Getting children back into school after emergencies
In any crisis, children are always the most vulnerable.
For more than 30 years, Save the Children has been helping children recover from emergencies in the Philippines. Even after the cameras and world press have left, we stay behind to provide long-term support such as education and livelihoods, and build up community resilience to reduce the impact of future disasters.
When a disaster strikes, timely response is needed to save lives, relieve suffering and help children and their families recover – especially in disaster-prone areas such as the Philippines. With over 90 years of experience, Save the Children has the expertise in providing immediate relief. We ensure that the most vulnerable people have access to shelter, clean water, food, and healthcare, and that children are kept safe from harm.
Whether it’s an earthquake in Bohol, urban flooding in Manila or the devastation caused by Typhoon Yolanda over such large areas, Save the Children strives to ensure the needs of children are met first. We set up Child Friendly Spaces so that children have a safe area to play while their parents begin the process of recovering from the disaster. For school-age children, we start up Temporary Learning Spaces so that they can continue with their studies and don’t fall behind. Read more about our current emergencies work here.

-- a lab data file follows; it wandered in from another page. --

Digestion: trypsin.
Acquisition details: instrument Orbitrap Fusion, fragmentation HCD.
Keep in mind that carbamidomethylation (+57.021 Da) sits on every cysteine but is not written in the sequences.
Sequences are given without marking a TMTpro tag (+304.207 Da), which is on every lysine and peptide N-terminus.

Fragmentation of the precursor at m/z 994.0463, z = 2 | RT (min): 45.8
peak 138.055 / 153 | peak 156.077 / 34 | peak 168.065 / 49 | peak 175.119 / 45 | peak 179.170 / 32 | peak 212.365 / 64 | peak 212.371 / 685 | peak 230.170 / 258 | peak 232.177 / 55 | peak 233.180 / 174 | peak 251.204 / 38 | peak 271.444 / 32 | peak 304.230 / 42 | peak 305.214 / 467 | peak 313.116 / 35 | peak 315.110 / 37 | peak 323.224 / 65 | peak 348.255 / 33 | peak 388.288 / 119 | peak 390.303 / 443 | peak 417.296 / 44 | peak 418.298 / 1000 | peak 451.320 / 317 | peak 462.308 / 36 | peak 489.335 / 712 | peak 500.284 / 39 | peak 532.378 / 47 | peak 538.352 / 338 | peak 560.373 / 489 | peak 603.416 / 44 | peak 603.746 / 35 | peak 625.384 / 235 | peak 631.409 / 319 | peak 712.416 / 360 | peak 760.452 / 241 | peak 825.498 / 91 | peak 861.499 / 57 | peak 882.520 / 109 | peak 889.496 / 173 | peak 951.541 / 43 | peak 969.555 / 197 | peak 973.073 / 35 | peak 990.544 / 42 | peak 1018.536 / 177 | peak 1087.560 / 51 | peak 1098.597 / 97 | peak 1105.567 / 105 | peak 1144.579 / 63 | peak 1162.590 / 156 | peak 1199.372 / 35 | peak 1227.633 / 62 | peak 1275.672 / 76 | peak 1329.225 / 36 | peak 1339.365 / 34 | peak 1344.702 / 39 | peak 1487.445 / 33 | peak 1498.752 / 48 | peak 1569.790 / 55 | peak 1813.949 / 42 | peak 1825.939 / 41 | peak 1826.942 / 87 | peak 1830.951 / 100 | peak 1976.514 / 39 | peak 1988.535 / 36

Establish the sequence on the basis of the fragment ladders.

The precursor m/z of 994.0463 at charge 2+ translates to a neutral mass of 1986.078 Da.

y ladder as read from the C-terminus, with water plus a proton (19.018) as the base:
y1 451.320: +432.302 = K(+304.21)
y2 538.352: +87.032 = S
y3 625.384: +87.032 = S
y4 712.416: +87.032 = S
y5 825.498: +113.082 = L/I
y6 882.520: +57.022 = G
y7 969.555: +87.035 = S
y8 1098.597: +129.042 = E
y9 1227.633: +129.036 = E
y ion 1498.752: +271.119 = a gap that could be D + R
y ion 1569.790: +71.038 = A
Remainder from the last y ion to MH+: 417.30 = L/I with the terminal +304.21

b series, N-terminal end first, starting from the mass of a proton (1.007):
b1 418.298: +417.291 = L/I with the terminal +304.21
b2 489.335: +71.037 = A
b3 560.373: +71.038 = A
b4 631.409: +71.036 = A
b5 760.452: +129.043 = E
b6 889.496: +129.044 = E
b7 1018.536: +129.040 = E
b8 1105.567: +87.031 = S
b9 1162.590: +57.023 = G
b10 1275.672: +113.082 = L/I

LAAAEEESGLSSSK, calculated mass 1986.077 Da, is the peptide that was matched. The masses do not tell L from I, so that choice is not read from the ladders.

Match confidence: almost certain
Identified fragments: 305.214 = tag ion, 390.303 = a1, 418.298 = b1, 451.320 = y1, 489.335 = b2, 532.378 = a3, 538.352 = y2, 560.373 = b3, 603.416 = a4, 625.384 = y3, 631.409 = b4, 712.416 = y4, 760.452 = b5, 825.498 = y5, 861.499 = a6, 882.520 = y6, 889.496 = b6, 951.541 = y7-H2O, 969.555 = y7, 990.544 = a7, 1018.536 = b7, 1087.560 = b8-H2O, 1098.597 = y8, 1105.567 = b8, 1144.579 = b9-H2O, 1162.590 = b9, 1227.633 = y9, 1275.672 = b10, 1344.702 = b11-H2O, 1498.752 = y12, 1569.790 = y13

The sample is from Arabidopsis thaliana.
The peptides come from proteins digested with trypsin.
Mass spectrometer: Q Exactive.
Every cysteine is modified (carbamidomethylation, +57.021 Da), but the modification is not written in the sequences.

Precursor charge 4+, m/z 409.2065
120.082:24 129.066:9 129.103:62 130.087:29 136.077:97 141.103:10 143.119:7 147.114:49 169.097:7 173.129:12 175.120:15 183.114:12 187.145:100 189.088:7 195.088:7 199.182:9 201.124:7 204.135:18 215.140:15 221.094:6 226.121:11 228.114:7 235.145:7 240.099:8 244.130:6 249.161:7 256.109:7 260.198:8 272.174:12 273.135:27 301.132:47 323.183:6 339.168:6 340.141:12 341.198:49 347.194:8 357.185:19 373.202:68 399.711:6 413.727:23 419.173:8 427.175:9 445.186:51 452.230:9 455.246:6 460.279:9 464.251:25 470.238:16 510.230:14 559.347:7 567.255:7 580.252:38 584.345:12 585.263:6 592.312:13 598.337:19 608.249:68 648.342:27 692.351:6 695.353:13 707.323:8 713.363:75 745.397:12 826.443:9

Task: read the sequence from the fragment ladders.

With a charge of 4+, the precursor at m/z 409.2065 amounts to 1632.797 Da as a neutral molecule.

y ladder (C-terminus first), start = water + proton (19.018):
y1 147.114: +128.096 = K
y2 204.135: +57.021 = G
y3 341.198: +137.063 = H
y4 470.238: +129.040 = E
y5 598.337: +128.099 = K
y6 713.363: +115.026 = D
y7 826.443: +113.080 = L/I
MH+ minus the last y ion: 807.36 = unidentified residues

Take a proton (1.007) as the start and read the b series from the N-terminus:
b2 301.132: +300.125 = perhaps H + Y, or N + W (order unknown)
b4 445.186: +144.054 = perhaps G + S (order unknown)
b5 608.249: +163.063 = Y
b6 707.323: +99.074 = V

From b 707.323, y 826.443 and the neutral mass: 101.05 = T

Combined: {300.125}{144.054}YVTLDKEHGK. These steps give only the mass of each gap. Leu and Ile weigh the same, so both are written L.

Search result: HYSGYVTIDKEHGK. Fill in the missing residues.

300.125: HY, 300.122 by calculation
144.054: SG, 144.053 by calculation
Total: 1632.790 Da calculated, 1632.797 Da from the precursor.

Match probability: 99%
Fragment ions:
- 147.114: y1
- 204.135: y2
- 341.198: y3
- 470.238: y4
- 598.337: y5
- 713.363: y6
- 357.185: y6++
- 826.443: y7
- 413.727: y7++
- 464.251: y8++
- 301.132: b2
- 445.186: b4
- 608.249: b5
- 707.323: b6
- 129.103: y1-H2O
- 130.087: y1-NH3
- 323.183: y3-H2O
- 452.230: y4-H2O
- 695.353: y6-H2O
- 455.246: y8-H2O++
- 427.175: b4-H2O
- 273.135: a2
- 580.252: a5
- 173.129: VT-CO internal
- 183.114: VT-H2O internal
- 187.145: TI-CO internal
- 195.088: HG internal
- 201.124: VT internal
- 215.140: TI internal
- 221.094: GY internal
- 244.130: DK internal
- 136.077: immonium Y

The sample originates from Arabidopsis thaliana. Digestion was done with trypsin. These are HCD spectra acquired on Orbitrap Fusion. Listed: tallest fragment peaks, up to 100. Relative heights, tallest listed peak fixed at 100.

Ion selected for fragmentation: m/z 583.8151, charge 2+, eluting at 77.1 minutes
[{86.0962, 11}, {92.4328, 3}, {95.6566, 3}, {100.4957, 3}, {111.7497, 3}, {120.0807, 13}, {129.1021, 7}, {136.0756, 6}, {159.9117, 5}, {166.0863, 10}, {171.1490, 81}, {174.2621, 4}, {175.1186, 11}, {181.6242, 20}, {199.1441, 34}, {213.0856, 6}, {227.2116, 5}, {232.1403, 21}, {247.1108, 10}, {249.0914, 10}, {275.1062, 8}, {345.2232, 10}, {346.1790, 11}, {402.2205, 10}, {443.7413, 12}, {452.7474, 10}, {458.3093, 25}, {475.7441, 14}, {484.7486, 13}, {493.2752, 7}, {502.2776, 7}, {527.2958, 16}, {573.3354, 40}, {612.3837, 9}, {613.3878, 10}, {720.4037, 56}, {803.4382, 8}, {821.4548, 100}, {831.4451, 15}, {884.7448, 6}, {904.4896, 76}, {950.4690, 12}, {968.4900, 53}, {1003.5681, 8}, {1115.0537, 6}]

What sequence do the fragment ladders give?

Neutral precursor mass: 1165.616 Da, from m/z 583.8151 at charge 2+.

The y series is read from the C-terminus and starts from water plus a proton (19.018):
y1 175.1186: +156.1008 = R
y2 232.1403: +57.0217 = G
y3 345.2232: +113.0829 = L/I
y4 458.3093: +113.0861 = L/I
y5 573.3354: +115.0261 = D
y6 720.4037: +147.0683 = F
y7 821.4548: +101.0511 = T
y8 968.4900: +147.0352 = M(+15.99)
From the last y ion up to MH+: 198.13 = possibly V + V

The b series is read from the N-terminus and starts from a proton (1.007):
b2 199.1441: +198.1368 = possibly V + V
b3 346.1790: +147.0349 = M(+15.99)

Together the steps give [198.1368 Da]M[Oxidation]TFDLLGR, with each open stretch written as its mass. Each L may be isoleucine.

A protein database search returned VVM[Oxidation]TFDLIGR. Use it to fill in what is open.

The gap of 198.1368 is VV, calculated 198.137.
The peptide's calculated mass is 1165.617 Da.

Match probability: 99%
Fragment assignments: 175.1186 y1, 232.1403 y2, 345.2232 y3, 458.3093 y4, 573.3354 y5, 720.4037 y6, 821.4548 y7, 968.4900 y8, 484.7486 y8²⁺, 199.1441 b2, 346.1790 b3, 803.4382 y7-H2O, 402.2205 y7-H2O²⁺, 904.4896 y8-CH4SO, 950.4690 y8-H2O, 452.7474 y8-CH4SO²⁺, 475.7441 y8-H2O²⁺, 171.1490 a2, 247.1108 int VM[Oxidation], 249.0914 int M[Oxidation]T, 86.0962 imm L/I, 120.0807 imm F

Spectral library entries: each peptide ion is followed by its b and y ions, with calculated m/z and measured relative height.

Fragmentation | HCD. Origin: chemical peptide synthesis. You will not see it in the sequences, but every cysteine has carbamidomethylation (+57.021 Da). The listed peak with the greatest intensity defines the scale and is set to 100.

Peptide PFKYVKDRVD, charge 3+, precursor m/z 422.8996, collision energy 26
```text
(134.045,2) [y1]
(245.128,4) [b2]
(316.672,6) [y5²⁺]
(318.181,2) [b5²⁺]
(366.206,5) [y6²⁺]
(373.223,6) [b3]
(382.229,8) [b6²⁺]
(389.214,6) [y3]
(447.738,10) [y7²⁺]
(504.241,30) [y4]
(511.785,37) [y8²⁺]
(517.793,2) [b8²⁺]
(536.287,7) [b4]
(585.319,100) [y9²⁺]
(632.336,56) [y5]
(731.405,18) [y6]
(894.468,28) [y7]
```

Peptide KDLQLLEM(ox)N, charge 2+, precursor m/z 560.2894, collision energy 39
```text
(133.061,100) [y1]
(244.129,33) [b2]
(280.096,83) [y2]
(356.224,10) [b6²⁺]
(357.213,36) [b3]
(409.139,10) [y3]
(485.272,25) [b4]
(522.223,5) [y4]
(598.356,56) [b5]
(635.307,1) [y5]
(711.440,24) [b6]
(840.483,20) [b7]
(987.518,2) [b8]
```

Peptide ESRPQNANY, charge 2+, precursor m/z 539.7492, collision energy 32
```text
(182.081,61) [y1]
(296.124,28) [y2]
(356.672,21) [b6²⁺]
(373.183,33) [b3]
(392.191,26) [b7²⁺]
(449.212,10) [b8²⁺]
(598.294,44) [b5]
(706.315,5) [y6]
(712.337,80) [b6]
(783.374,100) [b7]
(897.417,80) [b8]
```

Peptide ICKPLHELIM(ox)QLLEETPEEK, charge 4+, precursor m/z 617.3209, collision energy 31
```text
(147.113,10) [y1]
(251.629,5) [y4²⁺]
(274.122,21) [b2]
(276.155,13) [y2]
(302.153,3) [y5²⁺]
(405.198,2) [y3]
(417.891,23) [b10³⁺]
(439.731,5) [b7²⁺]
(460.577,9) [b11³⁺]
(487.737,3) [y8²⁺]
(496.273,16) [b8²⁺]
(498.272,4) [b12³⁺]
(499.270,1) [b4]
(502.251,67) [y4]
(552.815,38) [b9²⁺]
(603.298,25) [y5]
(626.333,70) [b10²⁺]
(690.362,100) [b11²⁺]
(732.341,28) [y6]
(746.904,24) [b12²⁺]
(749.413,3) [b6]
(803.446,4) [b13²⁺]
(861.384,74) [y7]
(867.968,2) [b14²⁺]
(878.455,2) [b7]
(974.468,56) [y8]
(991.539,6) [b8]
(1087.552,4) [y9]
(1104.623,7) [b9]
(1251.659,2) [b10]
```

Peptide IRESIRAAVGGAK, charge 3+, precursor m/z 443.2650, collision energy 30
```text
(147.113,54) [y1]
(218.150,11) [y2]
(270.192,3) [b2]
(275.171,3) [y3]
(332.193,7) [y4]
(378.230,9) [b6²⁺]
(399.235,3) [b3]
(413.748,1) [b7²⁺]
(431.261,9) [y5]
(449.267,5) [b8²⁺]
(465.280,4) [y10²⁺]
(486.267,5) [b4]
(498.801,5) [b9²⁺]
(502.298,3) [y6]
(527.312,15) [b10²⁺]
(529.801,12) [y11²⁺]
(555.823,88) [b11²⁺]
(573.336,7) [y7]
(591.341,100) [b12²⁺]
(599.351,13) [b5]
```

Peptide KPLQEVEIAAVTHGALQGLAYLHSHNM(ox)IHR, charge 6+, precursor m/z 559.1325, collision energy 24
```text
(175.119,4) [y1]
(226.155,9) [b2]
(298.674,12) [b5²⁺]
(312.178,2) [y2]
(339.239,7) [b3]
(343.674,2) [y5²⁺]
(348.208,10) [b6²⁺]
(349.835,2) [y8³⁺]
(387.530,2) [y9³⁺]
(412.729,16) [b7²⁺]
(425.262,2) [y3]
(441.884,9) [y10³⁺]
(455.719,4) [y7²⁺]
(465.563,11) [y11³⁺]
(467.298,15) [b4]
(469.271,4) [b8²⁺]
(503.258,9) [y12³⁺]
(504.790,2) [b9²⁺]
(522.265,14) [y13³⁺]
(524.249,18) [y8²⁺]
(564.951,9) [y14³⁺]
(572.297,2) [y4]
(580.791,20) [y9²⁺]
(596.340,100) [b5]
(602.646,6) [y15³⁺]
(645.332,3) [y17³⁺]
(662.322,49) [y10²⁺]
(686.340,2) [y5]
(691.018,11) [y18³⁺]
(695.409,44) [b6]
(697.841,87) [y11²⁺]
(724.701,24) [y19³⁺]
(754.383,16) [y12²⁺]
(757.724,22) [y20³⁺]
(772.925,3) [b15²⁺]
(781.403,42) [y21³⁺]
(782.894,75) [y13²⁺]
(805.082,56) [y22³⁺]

Our complete approach to emergencies
Save the Children tackles both the causes and the effects that humanitarian emergencies have on children and their families. We work with communities, especially those in high-risk areas, all year round to help them plan and prepare for disasters, reducing the impact they have on their lives.
When a disaster does strike, Save the Children responds immediately to save lives and support the most vulnerable. In the aftermath of a disaster, we also help people recover – supporting them as they rebuild their lives and ensuring they are better prepared for future disasters. Learn more about what we do to help children in emergencies.